Top stitching - The walking foot helps to eliminate the often inconsistent stitches I get when top stitching, that I believe are caused by the bulk created by the seam allowance.
Quilting - straight line, in the ditch, etc. - Because the walking foot helps to feed all the layers together evenly, quilting through the quilt sandwich is much easier than using a "regular" machine foot. You do still need to baste, but I'm sure you will be much happier with your results if you use a walking foot. I sure am.
Attaching Binding to a Quilt - When I first started quilting, I found that I often encountered puckering on the underside and uneven sewing along the top while I attached bindings. I wasn't too thrilled with the results, considering how much time and effort went in to making the quilt. Once I was told to use a walking foot to attach binding, those problems disappeared and binding is actually one of my favorite parts of the quilt making process.
Get Your Own Walking Foot?
As I stated before, in order to get the best results, it is very important to buy the correct walking foot for you machine brand and model.
The first thing you should do is a bit of research to see if your machine requires a specific walking foot. Many manufacturers make their own, which are compatible exclusively to their machines and/or models.
Now I know that some people have called the walking foot an investment foot because of the price (mine now retails for around $180), but consider how much you will use it and make the decision for yourself. You can always look for sales and buy then.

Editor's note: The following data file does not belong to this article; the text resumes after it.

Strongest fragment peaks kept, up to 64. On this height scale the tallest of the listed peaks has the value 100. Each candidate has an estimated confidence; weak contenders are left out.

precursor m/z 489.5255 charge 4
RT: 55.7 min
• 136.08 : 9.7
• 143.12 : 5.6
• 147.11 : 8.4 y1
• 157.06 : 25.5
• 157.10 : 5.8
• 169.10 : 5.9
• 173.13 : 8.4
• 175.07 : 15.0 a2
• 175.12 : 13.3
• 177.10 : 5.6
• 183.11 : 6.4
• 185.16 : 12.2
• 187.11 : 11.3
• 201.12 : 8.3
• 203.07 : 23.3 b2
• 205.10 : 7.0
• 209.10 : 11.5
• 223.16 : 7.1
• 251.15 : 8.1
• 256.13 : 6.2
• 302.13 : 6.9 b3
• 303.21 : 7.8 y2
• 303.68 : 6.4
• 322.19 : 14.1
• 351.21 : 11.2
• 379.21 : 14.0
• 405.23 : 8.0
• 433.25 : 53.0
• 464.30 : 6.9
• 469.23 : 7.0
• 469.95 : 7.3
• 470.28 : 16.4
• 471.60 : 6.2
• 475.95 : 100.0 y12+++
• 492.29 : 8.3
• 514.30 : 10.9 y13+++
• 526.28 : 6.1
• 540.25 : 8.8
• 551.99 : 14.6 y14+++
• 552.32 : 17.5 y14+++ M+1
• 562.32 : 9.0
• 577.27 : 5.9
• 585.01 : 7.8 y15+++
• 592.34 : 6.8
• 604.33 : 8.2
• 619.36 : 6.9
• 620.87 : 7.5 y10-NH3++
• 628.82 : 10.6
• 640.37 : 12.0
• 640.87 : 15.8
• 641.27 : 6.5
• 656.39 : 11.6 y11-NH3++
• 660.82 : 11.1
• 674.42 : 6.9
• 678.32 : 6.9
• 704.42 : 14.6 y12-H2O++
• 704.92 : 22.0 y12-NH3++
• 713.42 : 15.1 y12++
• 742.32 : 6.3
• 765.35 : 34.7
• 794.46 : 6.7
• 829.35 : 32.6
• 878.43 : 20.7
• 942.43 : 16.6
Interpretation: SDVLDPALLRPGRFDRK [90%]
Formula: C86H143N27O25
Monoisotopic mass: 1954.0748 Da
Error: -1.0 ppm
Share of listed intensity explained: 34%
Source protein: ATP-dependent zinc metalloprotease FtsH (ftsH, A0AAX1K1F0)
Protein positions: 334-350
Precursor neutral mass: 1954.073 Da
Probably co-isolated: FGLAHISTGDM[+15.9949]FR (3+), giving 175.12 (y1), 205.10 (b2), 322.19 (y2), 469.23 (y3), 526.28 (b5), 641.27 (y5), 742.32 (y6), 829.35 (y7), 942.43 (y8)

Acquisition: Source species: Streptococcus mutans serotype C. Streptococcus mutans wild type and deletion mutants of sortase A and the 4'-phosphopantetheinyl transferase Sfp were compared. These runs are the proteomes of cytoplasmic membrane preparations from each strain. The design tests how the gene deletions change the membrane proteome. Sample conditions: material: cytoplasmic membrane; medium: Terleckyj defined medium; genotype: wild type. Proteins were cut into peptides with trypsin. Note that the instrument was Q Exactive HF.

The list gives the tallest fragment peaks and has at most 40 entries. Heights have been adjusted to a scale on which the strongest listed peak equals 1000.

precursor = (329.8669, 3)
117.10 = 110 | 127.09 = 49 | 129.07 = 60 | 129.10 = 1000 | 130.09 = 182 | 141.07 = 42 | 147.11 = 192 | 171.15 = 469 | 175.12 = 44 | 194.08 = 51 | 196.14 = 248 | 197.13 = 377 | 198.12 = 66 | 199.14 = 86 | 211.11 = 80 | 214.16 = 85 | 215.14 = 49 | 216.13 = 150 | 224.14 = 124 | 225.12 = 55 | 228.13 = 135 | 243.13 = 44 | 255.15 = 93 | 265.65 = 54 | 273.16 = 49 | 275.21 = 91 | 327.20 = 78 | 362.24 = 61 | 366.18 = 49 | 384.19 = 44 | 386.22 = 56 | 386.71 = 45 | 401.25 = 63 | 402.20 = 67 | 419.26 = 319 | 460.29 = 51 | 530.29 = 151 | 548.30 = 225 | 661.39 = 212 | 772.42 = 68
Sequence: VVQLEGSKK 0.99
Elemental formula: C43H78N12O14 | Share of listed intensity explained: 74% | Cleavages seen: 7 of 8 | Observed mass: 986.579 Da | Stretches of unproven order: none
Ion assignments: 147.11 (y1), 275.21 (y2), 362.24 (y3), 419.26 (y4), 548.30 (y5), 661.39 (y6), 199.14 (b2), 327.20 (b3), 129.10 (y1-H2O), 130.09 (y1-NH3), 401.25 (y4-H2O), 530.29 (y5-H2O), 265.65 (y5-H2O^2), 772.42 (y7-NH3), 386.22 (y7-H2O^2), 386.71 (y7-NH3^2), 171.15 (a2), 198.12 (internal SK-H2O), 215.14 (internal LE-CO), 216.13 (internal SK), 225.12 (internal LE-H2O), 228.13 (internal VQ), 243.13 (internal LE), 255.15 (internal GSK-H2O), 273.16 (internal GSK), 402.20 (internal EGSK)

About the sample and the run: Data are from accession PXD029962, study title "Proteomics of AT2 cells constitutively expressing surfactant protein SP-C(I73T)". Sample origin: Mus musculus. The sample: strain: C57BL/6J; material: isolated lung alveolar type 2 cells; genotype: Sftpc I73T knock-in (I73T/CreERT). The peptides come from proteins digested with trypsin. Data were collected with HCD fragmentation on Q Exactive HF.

There are generic walking feet which might work on your machine. I've seen those priced as low as $20. If you think the generic feet might work for your machine and know someone who has one, why not ask if you can try it out on your machine? Even though it fits and works, it may not produce the best quality stitches and you haven't spend any money.
I have had my walking foot for many years (I believe I paid right around $100), and bought it because I hated the way my quilting looked. Knowing no different, I only used the walking foot for quilting and even though I was much happier with my quilting results, I was not thrilled with my binding. (I didn't have such wonderful access to the internet to learn about all the other ways I could be using this foot so I was stuck in a rut and figured this was a "one purpose" foot. Boy was I wrong!)
When I finally asked a local shop owner for suggestions, she told me about the walking foot and I was thrilled! I can honestly tell you the I have NEVER used another foot since that day to attach bindings and I have bound a lot of quilts - my own and for many other people.
A student once told me that she felt the walking foot looked a bit menacing and that she was scared to use it.
I completely understand that, but this foot really is a GENTLE GIANT and I know you will LOVE it - once you figure out how to attach it! :-)